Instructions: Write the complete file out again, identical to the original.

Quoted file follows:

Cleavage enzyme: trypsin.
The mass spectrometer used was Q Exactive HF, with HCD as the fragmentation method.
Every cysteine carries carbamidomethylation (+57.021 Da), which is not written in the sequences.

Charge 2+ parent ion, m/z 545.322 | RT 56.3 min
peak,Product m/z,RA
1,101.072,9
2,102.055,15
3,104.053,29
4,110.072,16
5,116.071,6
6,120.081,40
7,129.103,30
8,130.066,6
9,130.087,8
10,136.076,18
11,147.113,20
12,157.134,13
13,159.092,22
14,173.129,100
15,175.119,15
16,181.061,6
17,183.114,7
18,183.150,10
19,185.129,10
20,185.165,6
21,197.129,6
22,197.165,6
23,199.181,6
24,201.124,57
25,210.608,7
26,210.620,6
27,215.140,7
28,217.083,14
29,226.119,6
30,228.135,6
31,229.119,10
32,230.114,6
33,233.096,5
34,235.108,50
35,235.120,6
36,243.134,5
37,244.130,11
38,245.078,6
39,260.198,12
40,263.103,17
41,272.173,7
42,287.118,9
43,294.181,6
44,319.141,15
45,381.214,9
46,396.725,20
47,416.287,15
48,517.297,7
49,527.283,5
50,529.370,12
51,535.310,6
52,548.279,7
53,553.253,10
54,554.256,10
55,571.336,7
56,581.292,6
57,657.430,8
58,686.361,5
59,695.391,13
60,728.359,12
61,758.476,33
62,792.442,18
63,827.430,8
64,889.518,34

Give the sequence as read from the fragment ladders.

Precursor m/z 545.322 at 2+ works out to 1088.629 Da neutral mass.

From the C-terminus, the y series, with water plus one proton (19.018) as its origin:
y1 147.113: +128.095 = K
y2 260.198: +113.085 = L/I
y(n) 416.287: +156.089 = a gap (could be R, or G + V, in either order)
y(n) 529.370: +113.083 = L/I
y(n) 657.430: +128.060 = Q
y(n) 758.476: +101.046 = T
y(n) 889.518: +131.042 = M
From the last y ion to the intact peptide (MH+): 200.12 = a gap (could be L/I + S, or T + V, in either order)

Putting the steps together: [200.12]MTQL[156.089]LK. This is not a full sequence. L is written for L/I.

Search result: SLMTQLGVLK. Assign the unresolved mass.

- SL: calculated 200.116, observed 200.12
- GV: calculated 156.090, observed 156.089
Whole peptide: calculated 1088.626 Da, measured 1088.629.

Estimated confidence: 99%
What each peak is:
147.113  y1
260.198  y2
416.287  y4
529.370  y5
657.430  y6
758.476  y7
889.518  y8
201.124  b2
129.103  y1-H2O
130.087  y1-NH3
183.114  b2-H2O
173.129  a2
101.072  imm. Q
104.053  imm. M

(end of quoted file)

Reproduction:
Cleavage enzyme: trypsin.
The mass spectrometer used was Q Exactive HF, with HCD as the fragmentation method.
Every cysteine carries carbamidomethylation (+57.021 Da), which is not written in the sequences.

Charge 2+ parent ion, m/z 545.322 | RT 56.3 min
peak,Product m/z,RA
1,101.072,9
2,102.055,15
3,104.053,29
4,110.072,16
5,116.071,6
6,120.081,40
7,129.103,30
8,130.066,6
9,130.087,8
10,136.076,18
11,147.113,20
12,157.134,13
13,159.092,22
14,173.129,100
15,175.119,15
16,181.061,6
17,183.114,7
18,183.150,10
19,185.129,10
20,185.165,6
21,197.129,6
22,197.165,6
23,199.181,6
24,201.124,57
25,210.608,7
26,210.620,6
27,215.140,7
28,217.083,14
29,226.119,6
30,228.135,6
31,229.119,10
32,230.114,6
33,233.096,5
34,235.108,50
35,235.120,6
36,243.134,5
37,244.130,11
38,245.078,6
39,260.198,12
40,263.103,17
41,272.173,7
42,287.118,9
43,294.181,6
44,319.141,15
45,381.214,9
46,396.725,20
47,416.287,15
48,517.297,7
49,527.283,5
50,529.370,12
51,535.310,6
52,548.279,7
53,553.253,10
54,554.256,10
55,571.336,7
56,581.292,6
57,657.430,8
58,686.361,5
59,695.391,13
60,728.359,12
61,758.476,33
62,792.442,18
63,827.430,8
64,889.518,34

Give the sequence as read from the fragment ladders.

Precursor m/z 545.322 at 2+ works out to 1088.629 Da neutral mass.

From the C-terminus, the y series, with water plus one proton (19.018) as its origin:
y1 147.113: +128.095 = K
y2 260.198: +113.085 = L/I
y(n) 416.287: +156.089 = a gap (could be R, or G + V, in either order)
y(n) 529.370: +113.083 = L/I
y(n) 657.430: +128.060 = Q
y(n) 758.476: +101.046 = T
y(n) 889.518: +131.042 = M
From the last y ion to the intact peptide (MH+): 200.12 = a gap (could be L/I + S, or T + V, in either order)

Putting the steps together: [200.12]MTQL[156.089]LK. This is not a full sequence. L is written for L/I.

Search result: SLMTQLGVLK. Assign the unresolved mass.

- SL: calculated 200.116, observed 200.12
- GV: calculated 156.090, observed 156.089
Whole peptide: calculated 1088.626 Da, measured 1088.629.

Estimated confidence: 99%
What each peak is:
147.113  y1
260.198  y2
416.287  y4
529.370  y5
657.430  y6
758.476  y7
889.518  y8
201.124  b2
129.103  y1-H2O
130.087  y1-NH3
183.114  b2-H2O
173.129  a2
101.072  imm. Q
104.053  imm. M